W3C home > Mailing lists > Public > public-web-security@w3.org > May 2011

Re: Violation reports

From: Bil Corry <bil@corry.biz>
Date: Sat, 28 May 2011 09:05:19 -0700
Message-ID: <4DE11D3F.8090100@corry.biz>
To: Bil Corry <bil@corry.biz>
CC: Adam Barth <w3c@adambarth.com>, Gervase Markham <gerv@mozilla.org>, Brandon Sterne <bsterne@mozilla.com>, public-web-security@w3.org
Bil Corry wrote on 5/28/2011 8:57 AM:
> Adam Barth wrote on 4/28/2011 12:39 AM:
>> On Wed, Apr 27, 2011 at 4:08 AM, Gervase Markham<gerv@mozilla.org> wrote:
>>> On 26/04/11 21:17, Adam Barth wrote:
>>>> Surely form-urlencoding is more widely implemented by HTTP servers
>>>> than JSON. Every HTTP server made in the past decade and a half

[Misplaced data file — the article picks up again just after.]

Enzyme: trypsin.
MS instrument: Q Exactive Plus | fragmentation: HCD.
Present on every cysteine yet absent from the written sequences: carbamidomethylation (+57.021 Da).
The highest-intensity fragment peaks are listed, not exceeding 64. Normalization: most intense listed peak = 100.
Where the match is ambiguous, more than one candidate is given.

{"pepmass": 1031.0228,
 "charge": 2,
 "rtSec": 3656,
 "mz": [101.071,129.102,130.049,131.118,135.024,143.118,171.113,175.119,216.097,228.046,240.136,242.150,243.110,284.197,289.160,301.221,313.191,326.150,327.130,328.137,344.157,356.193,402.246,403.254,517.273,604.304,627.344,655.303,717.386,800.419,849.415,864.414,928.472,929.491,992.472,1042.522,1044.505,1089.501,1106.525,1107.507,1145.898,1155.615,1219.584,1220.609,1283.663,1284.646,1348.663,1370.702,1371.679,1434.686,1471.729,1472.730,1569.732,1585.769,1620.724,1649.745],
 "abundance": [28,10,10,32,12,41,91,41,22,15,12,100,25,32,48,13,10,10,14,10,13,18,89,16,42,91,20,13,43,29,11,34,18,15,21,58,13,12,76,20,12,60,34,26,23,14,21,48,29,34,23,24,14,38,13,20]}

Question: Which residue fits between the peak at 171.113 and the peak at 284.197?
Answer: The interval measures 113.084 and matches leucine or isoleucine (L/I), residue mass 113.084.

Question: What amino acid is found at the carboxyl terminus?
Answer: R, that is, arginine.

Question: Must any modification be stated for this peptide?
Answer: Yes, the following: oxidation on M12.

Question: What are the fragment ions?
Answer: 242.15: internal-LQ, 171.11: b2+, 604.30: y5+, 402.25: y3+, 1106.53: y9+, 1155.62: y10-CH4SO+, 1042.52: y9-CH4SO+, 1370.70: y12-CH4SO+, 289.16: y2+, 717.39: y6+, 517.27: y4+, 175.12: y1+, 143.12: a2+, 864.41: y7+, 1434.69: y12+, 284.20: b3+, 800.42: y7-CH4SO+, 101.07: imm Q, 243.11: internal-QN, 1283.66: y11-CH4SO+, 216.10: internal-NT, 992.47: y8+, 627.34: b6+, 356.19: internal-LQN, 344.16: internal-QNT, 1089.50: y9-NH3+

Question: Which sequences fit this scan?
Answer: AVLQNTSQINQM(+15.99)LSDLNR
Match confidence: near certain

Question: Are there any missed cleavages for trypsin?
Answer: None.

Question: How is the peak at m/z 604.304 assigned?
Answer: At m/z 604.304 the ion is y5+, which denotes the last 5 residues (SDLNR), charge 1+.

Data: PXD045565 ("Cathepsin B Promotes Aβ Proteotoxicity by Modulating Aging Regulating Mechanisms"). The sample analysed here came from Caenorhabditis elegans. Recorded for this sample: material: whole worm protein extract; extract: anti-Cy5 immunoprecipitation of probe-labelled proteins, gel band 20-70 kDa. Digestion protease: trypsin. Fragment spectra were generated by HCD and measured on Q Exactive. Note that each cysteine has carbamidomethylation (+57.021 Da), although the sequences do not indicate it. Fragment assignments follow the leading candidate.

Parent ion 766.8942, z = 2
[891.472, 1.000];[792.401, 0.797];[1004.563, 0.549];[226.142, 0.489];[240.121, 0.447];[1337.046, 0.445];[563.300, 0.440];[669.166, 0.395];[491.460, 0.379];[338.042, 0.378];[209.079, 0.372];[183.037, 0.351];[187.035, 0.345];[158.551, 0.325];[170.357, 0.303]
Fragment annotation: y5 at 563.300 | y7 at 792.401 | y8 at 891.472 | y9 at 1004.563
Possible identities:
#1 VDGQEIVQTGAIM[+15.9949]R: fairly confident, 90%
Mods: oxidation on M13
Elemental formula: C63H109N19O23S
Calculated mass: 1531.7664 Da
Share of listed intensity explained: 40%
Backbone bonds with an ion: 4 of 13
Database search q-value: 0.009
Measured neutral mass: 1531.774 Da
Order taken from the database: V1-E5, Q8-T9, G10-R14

>>>> understands form-urlencoding. Moreover, they'll continue to
>>>> understand it if/when JSON goes out of fashion (e.g., assuming
>>>> <form> and form elements are here to stay).
>>> JSON has the advantage of being human-readable, which form-urlencoding
>>> really doesn't. JSON is now baked into the web platform in the form of the
>>> JSON object, so is unlikely to "go out of fashion".
>> Essentially all HTTP servers that receive data from browsers receive
>> data in form-urlencoding because that's how the form element works.
>> It's far and away the most common way browsers send key/value pairs to
>> HTTP servers. I just don't see a compelling reason why this API
>> should be randomly different.
> I agree, I'd rather receive it as form-urlencoding but I'm wondering if the way the report is sent could be an option for those who prefer JSON.

Or the reverse -- I'm not attached to which is the default.

- Bil
Received on Saturday, 28 May 2011 16:05:52 UTC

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